Single parenting, whether by choice or circumstances, is no doubt stressful and challenging. Still, single moms and dads are quite capable of raising strong, mature, empathetic human beings.
By Divya Sainathan
“Single parenting is a dangerous concept for society.” A sitting judge of the Madras High Court made this questionable observation on 11 August 2018, while hearing a case that had nothing to do with single parents.The judge’s words reflect the inherent bias in the prevalent attitude towards single parents even today. Popular discourse is rife with unflattering assumptions and stereotypes about single parents, especially single mothers. It’s time we changed our perceptions of single parenting – embattled single parents are quite capable of raising strong, mature, empathetic human beings.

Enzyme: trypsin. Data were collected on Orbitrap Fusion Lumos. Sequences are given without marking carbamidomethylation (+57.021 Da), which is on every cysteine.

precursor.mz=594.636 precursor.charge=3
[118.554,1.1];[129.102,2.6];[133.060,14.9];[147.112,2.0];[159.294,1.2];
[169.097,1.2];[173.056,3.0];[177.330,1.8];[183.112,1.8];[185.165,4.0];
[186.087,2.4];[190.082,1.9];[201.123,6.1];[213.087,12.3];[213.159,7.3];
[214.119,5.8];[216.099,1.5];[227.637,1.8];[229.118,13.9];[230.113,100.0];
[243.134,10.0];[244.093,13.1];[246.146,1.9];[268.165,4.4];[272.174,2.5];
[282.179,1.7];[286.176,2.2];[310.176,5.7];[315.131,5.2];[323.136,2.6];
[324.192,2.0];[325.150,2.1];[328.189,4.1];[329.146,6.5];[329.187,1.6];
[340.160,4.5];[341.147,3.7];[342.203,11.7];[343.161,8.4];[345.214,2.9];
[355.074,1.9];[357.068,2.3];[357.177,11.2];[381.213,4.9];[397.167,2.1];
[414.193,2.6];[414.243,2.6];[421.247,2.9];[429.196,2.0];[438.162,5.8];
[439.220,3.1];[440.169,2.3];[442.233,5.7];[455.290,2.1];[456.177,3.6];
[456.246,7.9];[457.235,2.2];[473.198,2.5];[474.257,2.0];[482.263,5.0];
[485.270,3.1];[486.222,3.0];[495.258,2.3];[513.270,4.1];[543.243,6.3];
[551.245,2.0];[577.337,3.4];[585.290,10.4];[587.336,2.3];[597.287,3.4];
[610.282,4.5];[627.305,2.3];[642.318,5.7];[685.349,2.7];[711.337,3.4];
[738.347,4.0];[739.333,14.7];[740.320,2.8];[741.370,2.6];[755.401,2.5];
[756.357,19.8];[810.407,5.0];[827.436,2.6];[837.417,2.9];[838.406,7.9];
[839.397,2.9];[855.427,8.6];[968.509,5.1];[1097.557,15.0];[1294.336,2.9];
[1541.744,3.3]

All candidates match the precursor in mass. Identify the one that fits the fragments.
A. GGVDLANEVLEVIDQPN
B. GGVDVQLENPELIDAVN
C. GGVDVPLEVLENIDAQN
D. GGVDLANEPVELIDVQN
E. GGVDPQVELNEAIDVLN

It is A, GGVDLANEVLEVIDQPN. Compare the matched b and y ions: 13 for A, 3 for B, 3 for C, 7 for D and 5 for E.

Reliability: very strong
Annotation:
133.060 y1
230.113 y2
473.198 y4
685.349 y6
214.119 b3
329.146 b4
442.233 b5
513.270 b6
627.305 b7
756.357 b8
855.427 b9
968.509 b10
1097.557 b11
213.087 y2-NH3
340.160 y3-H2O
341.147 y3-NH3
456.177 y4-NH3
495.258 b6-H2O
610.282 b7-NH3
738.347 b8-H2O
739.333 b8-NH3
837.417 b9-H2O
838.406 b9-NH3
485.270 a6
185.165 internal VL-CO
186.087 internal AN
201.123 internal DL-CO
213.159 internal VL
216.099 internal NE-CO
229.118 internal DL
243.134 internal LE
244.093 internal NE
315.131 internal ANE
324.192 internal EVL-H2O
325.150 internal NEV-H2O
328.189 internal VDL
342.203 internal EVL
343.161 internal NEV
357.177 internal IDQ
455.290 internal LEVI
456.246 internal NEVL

Single Parenting: Meaning
A single-parent family is one that consists of a single parent (mother or father) having (biological or adopted) dependent children. The parent plays the dual role of provider and caregiver to the child. These responsibilities, coupled with the circumstances that make one a single parent, can make life quite challenging.
Akshitha, a single parent to a five-year-old, relates one nightmarish experience: “My son’s temperature once shot up to 105⁰F. He had to be rushed to hospital in the middle of the night. I hurriedly packed his bag, grabbed his medical records, bundled him up and drove him to the hospital myself. I couldn’t hold and comfort my sick child. I kept saying soothing things to him as he sat in the passenger seat. In the hospital, I had to leave him alone in his room while I ran around getting the admission formalities sorted out, and buying him medicines. It is heartbreaking to leave a sick child alone like that, but I had no choice. My son was mature beyond his years, repeatedly apologising to me for making things difficult. The pain and guilt of having to hear such words from your child cannot be explained.”